Transplantation of Cultured Salivary Gland Cells Into an Atrophic Salivary Gland
Abstract:Patients with dry mouth have been treated with salivary substitutes and/or medications such as pilocarpine or cevimeline hydrochloride. These treatments temporarily relieve their symptoms and induce salivation from residual tissue. However, no treatment is available for the purpose of regenerating an atrophic gland. In this study, the feasibility of a cell transplantation therapy for the atrophic submandibular glands was investigated in rats. Further, the potential of cell differentiation into a useful phenotype was assessed by immunohistochemistry together with cell tracking with the fluorescent dye PKH 26. Rat submandibular glands were excised, and the salivary gland epithelial cells were cultured for 3 weeks with 3T3 cells as a feeder layer. Ductal ligation of the submandibular gland was employed to generate an atrophic gland. One week after the operation, the ligation was removed, and the cultured cells labeled with PKH 26 were injected into the atrophic submandibular glands. As a control, the cultured cells were also injected into normal submandibular glands. Two weeks after cell transplantation, the transplanted cells were detectable in both the experimental and control groups. The cells were clustered in the connective tissue between the lobules. Four weeks after transplantation, the labeled cells were detectable in the experimental group but not in the control group. In the atrophic glands, the scattered transplanted cells were observed over a broad area of the gland but localized mainly around the acini and ductal region. Immunostaining results showed a possible involvement of the transplanted cells in ductal regeneration, while neither myoepithelial nor acinar differentiations were observed within the 4 weeks since transplantation. This study demonstrated that cell transplantation to the salivary gland is feasible, and that the transplanted cells were selectively attracted to and remained in the damaged area without affecting normal tissue.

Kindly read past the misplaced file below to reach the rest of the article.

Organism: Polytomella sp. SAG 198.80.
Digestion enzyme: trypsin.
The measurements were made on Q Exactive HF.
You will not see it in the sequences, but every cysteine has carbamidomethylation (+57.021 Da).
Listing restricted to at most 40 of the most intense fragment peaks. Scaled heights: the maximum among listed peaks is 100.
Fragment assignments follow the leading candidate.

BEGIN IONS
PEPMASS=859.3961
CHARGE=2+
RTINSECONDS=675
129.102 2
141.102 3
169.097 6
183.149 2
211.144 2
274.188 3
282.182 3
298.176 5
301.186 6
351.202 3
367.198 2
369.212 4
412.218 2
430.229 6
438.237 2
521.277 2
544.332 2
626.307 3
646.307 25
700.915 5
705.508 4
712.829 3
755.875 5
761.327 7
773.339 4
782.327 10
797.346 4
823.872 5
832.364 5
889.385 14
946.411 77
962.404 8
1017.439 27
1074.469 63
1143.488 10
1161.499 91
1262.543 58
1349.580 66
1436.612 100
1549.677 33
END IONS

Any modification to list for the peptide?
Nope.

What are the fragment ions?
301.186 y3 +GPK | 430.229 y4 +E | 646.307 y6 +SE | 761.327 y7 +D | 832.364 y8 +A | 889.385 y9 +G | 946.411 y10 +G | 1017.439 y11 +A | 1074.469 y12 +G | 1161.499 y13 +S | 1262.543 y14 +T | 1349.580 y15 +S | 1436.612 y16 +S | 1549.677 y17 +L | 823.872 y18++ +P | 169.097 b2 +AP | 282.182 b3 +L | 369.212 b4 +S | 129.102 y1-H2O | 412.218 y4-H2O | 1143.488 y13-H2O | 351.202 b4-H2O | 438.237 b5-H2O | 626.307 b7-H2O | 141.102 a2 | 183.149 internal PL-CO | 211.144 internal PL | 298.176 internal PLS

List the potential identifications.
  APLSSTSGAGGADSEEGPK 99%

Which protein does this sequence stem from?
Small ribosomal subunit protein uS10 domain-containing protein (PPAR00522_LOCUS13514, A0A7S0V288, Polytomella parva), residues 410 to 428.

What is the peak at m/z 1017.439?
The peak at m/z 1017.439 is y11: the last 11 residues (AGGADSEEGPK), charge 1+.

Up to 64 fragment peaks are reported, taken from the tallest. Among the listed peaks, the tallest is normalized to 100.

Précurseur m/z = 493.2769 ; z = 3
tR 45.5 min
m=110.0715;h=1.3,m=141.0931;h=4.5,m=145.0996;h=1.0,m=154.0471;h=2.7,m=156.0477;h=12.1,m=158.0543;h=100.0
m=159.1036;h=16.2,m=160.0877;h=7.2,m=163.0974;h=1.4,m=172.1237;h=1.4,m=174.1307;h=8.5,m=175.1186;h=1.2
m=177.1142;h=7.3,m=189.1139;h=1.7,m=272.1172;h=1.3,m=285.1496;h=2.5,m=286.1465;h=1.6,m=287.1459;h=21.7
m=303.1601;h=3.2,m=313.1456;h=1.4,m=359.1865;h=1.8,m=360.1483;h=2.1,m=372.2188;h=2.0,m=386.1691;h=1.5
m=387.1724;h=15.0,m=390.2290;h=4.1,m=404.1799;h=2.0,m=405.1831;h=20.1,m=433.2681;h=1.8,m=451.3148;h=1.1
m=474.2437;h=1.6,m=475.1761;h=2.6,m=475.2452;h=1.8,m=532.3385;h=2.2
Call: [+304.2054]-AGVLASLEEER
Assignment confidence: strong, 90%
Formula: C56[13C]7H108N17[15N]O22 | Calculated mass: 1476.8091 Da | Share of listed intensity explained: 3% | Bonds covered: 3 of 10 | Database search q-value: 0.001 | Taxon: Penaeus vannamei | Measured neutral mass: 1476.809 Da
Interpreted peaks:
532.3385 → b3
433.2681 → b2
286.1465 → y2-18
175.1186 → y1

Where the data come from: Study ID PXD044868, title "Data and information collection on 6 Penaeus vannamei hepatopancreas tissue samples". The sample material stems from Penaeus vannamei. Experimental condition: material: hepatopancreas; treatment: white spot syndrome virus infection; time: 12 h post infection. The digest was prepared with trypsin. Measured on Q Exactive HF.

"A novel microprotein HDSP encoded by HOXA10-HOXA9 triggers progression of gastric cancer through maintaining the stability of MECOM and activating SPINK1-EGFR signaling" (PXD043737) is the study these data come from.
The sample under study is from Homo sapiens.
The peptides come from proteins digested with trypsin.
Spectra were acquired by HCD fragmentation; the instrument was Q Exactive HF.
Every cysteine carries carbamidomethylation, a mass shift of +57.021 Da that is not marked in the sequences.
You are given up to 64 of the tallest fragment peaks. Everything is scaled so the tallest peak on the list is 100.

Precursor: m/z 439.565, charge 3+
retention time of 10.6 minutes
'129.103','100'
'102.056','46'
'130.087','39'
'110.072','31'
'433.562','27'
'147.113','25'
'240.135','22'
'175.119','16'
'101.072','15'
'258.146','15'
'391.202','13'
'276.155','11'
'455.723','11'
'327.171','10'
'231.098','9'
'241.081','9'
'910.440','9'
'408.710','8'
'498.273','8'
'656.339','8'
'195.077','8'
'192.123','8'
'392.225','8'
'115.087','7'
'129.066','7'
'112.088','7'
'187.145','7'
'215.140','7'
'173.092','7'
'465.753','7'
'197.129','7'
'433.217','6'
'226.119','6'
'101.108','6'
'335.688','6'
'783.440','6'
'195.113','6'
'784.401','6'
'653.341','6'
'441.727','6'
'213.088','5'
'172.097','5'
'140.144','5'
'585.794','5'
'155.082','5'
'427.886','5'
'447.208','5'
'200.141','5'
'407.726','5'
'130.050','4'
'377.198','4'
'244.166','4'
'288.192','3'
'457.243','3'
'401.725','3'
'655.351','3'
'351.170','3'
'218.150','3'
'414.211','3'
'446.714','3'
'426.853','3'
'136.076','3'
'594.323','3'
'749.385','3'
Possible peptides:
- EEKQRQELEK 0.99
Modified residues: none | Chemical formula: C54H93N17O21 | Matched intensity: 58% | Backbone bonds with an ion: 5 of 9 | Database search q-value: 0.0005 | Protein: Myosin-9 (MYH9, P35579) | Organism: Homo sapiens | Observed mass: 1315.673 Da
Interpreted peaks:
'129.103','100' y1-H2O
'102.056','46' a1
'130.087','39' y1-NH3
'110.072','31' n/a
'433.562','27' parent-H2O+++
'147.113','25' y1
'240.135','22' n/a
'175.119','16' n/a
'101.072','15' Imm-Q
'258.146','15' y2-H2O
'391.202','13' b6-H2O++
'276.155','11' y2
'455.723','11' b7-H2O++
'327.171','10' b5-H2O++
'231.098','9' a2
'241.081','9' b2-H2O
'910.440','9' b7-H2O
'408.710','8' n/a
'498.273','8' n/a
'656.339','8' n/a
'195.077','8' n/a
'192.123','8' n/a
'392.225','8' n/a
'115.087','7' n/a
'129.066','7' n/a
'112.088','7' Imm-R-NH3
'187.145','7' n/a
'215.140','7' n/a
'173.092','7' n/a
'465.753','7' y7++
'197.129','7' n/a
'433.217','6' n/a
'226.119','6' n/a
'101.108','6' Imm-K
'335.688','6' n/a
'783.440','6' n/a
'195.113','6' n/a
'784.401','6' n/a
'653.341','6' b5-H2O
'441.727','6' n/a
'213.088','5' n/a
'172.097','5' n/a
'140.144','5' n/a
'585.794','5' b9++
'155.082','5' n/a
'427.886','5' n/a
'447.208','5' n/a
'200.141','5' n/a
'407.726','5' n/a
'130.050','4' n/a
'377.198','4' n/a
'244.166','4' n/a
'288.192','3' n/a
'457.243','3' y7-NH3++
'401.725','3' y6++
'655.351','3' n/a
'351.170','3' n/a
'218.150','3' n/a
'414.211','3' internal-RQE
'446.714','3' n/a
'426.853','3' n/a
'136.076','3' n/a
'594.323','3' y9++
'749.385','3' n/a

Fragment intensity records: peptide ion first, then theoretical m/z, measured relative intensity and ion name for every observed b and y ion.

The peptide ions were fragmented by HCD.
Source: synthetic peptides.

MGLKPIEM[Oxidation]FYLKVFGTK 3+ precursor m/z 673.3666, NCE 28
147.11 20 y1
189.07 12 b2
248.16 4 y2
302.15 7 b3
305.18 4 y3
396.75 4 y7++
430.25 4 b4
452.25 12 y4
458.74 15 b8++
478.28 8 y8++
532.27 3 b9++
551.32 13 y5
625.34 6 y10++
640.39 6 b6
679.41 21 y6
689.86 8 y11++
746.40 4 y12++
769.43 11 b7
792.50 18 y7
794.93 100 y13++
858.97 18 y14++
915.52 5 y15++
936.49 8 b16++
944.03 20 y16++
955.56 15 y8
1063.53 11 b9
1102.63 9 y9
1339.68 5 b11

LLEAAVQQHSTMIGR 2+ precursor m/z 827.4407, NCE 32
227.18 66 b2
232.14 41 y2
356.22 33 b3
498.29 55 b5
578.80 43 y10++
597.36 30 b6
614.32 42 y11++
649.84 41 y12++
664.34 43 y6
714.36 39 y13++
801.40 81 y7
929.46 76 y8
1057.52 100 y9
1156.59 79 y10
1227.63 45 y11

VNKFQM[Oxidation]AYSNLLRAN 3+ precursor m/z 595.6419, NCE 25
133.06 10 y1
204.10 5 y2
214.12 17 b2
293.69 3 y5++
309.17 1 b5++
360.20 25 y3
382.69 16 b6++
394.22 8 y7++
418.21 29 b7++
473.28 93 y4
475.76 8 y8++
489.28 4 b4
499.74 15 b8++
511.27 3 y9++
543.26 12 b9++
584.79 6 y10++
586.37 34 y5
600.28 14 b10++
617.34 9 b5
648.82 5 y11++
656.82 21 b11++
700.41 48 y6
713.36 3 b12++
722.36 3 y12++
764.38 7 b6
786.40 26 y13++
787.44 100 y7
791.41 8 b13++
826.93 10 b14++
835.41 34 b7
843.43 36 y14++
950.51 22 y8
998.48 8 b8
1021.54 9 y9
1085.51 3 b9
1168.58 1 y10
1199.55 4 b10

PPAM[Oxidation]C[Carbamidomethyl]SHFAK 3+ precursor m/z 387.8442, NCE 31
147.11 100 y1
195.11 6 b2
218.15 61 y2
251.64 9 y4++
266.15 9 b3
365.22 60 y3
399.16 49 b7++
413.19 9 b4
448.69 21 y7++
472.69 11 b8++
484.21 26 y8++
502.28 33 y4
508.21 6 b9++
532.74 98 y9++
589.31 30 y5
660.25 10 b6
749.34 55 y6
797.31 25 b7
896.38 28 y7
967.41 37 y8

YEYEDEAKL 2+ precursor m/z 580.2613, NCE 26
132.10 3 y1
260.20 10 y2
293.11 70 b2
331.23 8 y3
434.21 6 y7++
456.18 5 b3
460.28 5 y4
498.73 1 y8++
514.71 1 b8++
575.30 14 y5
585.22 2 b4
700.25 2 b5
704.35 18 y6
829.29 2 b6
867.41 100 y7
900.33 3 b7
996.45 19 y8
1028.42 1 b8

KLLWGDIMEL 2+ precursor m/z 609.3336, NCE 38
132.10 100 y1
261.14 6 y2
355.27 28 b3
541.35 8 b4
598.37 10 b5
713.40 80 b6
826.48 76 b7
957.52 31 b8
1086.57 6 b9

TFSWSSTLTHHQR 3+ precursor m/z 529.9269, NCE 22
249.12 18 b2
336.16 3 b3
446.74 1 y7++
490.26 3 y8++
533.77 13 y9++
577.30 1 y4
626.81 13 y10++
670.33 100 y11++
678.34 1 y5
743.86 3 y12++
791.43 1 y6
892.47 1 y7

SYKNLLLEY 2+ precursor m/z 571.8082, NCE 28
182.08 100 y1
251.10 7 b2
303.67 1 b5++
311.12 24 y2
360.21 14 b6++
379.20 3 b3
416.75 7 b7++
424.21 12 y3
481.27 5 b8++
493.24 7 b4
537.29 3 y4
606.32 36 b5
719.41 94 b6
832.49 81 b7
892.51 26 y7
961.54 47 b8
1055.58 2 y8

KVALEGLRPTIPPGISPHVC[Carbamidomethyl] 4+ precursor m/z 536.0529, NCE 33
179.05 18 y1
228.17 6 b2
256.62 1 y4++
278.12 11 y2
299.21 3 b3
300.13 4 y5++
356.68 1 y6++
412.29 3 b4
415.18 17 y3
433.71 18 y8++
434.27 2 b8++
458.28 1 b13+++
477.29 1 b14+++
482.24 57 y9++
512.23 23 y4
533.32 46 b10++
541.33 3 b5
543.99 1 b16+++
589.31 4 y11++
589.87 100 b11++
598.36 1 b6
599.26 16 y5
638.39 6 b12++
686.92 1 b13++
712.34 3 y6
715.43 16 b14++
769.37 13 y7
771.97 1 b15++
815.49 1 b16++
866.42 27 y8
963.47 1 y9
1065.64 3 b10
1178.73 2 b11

Document Type: Research Article
Affiliations: 1: *Department of Oral and Maxillofacial Surgery, Nagoya University Graduate School of Medicine, Nagoya 466-8440, Japan 2: †Department of Tissue Engineering, Nagoya University School of Medicine, Nagoya 466-8550, Japan 3: ‡Center for Genetic and Regenerative Medicine, Nagoya University Hospital, Nagoya 466-8550, Japan
Publication date: 2004-01-01
- Cell Transplantation publishes original, peer-reviewed research and review articles on the subject of cell transplantation and its application to human diseases. To ensure high-quality contributions from all areas of transplantation, separate section editors and editorial boards have been established. Articles deal with a wide range of topics including physiological, medical, preclinical, tissue engineering, and device-oriented aspects of transplantation of nervous system, endocrine, growth factor-secreting, bone marrow, epithelial, endothelial, and genetically engineered cells, among others. Basic clinical studies and immunological research papers are also featured. To provide complete coverage of this revolutionary field, Cell Transplantation will report on relevant technological advances, and ethical and regulatory considerations of cell transplants. Cell Transplantation is now an Open Access journal starting with volume 18 in 2009, and therefore there will be an inexpensive publication charge, which is dependent on the number of pages, in addition to the charge for color figures. This will allow work to be disseminated to a wider audience and also entitle the corresponding author to a free PDF, as well as prepublication of an unedited version of the manuscript.